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Qi2’s MagSafe-like wireless charging is finally almost here

Qi2 — the next version of the wireless charging standard, now with more magnets! — is more almost-here than ever. The Wireless Power Consortium (WPC) announced today that the first Qi v2.0 devices are nearly through the certification process, with the first available “in time for the holiday season” and more than 100 either in certification testing or waiting in line. The iPhone 15 series will be the first Qi2-certified phones.

Qi is the open wireless charging standard that pretty much everyone uses. It’s in Androids and iPhones, and MagSafe is built on top of it. Version 2.0 includes updates to the non-magnetic Qi standard, which we’ll get to, but it also introduces Qi2.

Qi2 promises faster, less finicky wireless charging using MagSafe-like rings of magnets in both device and charger to ensure proper coil alignment. When I say MagSafe-like, I mean that Apple contributed the Magnetic Power Profile technology to the new standard.

In addition to easier alignment, Qi2 will offer the same higher charging rates — up to 15W — to all compatible devices. Right now, iPhones can only charge at up to 7.5W on regular Qi chargers (with or without magnets); they can do 15W, but only on more expensive MagSafe-certified chargers. Android phones, meanwhile, could charge at up to 15W (but realistically 9 or 10W) on those same standard Qi chargers, including the ones with magnets, but would only charge at 5W or less on MagSafe chargers.

Qi2 should make charging rates much more predictable. After this piece first published, Apple spokesperson Jacqueline Roy confirmed to The Verge via email that the iPhone 15 will charge at up to 15W on a certified Qi2 charger. That same charger will also charge other Qi2-certified devices, including future Android phones, at the same rate.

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Image of an iPhone attached to an Anker MagGo charger, the one that looks like a tilt-top soda can.
iPhones shouldn’t be the only phones that get to charge off of lilac-colored soda-can-looking thingies.
Photo by Antonio G. Di Benedetto / The Verge

Only Qi version 2.0 devices with the Magnetic Power Profile, i.e. generic MagSafe, will get the Qi2 branding. According to the WPC’s press release today, the other part of the v2.0 update consists of “an enhancement to the existing wireless charging Extended Power Profile (EPP) that does not include magnets but complies with the Qi v 2.0 standard.” Qi v2.0 devices that don’t have magnets won’t get the Qi2 branding but will keep the existing Qi logo.

Paul Golden, the marketing director for the WPC, said that all Qi v2.0 devices “share a common compatibility layer” and will be able to interoperate: a magnetic charger will still charge a non-magnetic Qi v2.0 device, and vice versa. I asked if Qi2 — the magnetic version — could be added to existing Qi devices through third-party accessories like cases, and he replied, “We expect this should be possible in the future.”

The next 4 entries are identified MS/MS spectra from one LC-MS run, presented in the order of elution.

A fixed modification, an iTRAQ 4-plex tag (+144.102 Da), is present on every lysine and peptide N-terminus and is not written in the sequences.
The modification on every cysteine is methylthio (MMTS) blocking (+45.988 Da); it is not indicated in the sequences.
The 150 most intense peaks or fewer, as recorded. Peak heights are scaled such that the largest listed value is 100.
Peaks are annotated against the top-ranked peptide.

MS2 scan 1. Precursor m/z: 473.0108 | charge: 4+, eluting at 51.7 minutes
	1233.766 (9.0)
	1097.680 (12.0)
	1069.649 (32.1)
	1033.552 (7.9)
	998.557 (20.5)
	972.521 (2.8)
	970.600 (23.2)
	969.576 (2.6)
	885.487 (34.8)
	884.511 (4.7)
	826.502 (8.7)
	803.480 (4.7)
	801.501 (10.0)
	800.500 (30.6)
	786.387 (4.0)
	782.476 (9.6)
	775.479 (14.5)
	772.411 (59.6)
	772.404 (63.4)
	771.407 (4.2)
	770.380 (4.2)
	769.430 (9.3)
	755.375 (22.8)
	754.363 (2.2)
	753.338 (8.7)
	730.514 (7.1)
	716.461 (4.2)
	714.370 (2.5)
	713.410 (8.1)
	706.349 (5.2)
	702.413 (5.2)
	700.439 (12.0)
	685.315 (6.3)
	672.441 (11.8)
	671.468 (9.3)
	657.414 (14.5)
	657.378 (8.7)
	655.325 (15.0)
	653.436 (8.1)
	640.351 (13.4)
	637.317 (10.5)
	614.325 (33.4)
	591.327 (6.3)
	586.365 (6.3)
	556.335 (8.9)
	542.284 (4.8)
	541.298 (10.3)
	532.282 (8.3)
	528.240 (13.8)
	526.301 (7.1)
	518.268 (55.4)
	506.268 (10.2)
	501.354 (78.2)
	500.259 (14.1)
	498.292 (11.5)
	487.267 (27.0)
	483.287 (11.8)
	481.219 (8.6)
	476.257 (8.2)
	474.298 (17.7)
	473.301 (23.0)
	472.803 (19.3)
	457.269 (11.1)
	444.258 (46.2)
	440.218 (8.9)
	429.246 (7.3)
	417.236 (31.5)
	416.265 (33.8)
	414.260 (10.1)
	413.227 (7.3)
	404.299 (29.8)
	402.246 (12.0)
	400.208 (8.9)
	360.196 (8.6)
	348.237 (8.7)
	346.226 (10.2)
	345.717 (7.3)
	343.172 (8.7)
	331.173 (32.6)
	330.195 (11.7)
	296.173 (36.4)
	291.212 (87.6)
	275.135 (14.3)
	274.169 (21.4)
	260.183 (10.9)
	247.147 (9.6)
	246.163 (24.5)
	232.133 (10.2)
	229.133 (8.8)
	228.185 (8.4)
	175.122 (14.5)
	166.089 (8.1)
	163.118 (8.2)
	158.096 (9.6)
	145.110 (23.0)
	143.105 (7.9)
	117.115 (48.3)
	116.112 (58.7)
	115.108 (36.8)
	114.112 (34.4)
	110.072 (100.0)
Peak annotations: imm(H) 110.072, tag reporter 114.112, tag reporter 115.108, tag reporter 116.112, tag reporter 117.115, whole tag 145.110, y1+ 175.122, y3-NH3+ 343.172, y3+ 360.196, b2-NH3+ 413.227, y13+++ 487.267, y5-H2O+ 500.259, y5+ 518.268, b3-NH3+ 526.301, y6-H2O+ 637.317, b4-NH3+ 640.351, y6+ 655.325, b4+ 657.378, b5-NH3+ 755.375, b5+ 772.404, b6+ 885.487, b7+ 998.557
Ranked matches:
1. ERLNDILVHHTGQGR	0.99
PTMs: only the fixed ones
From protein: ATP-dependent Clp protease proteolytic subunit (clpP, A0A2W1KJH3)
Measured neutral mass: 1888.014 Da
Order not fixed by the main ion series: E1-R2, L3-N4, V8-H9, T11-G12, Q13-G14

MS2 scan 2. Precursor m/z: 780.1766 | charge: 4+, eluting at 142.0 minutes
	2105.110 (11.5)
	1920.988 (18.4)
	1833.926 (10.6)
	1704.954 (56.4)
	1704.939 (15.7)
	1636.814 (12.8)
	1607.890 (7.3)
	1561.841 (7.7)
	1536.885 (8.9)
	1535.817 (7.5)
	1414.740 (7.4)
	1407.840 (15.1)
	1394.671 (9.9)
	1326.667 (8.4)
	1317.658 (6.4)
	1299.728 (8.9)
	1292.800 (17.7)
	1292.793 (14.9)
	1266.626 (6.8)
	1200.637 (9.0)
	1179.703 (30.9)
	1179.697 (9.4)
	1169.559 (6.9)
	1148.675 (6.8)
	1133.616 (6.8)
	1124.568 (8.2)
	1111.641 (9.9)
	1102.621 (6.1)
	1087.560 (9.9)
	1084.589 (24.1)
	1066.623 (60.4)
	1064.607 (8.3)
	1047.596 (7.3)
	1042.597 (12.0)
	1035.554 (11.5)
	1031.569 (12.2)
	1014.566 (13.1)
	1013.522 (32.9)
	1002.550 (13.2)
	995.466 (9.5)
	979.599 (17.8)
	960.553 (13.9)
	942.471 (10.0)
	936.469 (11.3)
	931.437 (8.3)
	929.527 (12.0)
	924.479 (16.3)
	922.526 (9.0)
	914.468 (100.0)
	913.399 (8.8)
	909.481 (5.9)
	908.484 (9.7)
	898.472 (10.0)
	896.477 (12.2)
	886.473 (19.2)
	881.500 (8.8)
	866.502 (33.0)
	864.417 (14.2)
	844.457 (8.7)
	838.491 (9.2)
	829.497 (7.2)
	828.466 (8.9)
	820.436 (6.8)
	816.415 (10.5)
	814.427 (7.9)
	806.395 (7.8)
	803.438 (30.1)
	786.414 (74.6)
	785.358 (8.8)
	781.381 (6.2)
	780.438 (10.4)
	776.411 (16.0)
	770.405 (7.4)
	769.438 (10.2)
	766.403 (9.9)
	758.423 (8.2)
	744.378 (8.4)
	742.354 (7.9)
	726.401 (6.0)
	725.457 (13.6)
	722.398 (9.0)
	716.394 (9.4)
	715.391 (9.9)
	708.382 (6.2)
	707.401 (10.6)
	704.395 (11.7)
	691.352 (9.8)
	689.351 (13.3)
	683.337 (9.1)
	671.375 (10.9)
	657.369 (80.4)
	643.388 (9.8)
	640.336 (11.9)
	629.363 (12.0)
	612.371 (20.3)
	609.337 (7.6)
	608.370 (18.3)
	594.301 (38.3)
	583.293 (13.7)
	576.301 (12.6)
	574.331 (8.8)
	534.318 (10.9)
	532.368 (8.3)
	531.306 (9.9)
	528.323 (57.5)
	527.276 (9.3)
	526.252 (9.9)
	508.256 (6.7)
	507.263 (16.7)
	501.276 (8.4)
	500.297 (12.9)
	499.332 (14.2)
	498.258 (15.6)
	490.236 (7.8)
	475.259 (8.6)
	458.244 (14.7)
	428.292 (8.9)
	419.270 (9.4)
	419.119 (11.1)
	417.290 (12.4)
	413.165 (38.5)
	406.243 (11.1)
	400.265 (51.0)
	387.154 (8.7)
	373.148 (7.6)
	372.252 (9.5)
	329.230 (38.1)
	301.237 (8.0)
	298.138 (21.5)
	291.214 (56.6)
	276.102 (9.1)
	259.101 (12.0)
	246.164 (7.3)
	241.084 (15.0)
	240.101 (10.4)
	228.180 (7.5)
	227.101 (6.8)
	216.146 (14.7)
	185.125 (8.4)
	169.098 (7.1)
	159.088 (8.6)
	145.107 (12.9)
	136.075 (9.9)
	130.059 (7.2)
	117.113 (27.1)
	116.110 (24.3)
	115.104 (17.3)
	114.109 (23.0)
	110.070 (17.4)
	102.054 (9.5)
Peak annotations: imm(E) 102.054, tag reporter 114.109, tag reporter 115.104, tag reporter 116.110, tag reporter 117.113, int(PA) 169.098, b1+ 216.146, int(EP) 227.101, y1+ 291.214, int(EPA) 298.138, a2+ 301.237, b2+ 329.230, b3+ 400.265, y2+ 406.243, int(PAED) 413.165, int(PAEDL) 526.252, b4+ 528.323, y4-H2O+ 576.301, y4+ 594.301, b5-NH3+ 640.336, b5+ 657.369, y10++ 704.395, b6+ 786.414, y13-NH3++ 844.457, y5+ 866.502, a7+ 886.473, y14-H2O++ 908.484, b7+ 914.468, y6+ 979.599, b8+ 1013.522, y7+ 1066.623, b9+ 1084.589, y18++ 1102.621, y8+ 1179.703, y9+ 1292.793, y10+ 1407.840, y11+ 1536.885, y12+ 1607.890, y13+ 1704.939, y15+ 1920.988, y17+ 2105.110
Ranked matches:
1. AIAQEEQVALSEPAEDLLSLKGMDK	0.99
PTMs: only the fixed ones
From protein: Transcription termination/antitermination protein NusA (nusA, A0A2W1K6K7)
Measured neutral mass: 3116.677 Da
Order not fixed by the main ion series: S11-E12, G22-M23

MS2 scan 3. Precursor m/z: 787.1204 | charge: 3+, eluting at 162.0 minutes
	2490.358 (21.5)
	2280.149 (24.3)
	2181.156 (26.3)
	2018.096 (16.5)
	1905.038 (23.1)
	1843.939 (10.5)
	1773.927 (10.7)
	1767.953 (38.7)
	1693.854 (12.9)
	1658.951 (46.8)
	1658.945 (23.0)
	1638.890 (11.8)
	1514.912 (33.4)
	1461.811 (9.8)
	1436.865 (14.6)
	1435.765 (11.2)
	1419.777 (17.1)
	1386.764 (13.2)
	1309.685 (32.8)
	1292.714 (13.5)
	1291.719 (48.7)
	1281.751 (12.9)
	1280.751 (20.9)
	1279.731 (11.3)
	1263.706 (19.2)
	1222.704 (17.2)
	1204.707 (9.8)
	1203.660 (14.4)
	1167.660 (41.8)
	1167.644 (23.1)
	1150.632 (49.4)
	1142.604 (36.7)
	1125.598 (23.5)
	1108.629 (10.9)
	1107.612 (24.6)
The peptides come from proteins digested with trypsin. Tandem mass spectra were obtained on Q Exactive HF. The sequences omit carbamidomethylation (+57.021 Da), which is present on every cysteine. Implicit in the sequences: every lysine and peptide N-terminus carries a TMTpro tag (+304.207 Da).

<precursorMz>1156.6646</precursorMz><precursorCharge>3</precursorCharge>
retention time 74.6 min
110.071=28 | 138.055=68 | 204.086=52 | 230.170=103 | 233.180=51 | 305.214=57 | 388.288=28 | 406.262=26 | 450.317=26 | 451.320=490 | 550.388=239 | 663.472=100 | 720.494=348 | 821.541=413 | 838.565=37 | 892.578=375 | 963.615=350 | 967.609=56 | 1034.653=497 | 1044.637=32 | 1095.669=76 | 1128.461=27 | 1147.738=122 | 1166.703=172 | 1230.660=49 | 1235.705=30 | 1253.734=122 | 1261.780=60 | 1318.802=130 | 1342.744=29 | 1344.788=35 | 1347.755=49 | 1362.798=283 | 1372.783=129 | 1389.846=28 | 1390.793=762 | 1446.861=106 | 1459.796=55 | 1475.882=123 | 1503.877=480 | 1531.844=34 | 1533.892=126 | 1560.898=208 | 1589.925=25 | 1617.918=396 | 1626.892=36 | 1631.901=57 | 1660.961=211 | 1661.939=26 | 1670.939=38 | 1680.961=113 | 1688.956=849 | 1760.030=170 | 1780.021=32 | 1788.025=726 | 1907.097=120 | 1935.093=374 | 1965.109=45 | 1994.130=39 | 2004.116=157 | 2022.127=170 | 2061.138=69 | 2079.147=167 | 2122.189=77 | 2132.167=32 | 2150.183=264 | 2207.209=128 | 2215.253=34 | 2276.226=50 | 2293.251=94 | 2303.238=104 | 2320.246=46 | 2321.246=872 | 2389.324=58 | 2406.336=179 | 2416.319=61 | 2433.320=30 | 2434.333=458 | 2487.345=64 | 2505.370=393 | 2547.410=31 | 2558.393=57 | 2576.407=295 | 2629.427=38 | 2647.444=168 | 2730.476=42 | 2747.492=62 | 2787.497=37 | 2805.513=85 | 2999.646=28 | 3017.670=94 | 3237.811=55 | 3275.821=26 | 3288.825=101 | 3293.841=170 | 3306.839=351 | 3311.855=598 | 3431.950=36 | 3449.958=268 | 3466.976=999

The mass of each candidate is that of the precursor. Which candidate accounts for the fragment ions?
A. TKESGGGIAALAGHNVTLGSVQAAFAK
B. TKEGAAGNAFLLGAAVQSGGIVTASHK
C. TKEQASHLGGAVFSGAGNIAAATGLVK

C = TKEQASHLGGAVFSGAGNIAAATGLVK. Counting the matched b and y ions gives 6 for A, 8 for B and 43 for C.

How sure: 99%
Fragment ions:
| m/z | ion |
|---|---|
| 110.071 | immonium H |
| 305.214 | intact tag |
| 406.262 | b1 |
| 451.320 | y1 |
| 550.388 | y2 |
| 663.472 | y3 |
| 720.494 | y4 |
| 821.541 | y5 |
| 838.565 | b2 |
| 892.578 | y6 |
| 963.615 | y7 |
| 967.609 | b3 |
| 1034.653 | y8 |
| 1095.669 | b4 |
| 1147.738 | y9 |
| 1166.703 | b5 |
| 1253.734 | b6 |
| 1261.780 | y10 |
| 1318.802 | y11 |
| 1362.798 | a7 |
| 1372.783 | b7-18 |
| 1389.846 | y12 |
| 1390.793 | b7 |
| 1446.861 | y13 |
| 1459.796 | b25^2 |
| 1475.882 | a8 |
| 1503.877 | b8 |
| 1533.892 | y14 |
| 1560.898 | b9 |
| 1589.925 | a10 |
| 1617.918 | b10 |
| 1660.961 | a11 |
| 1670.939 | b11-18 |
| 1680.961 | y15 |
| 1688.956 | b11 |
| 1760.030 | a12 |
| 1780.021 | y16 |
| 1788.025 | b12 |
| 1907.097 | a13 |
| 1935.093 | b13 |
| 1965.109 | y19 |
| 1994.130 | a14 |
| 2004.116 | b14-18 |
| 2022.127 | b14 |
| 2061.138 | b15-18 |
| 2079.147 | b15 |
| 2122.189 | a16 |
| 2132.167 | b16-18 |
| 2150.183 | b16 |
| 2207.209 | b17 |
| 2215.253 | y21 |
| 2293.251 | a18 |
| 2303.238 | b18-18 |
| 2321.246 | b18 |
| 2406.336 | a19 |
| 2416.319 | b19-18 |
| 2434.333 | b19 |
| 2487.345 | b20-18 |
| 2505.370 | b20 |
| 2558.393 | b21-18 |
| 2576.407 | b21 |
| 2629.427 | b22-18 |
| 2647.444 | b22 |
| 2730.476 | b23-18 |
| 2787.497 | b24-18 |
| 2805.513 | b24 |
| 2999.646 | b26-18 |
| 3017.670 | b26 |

When last we heard from the WPC, around the time the iPhone 15 launched with “future Qi2 wireless charging,” the standards body was waiting for its certification equipment to be delivered. A bunch of companies had already announced Qi2 chargers — including Anker, Belkin, and Mophie, but those chargers need certification to launch. The first should finally be through certification as early as the end of this week, and they’ll be listed in the Qi product database when they do.

This Anker orb is one of the Qi2 chargers announced earlier this year. Sure is orb!
This Anker orb is one of the Qi2 chargers announced earlier this year. Sure is orb!
Image: Anker

Aside from the iPhone 15 family, the only other Qi2 devices we know about so far are chargers and battery packs. We don’t even know whether earlier MagSafe iPhones are compatible. But an Apple-only Qi2 defeats the whole point. So which Android phone manufacturer will be the first to ship a Qi2 phone?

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Google might not be the first, but I’m pretty sure it’ll put Qi2 in the next Pixel or possibly the one after that. As I was poking around the WPC website on Tuesday evening (as one does), I found this blog post announcing a new member of the WPC board of directors. Liyu Yang, the newest board member, is a wireless charging expert and Google senior hardware engineer who has worked on the Pixel phones’ wireless charging systems since 2017. Per the post, “Liyu is currently leading the investigation and design of next-generation wireless charging platforms for future Pixel products.”

Looks promising!

Updated November 15th, 1:12PM ET: After this story first published, Apple spokesperson Jacqueline Roy confirmed via email that iPhone 15 series phones will charge at 15W on a certified Qi2 charger.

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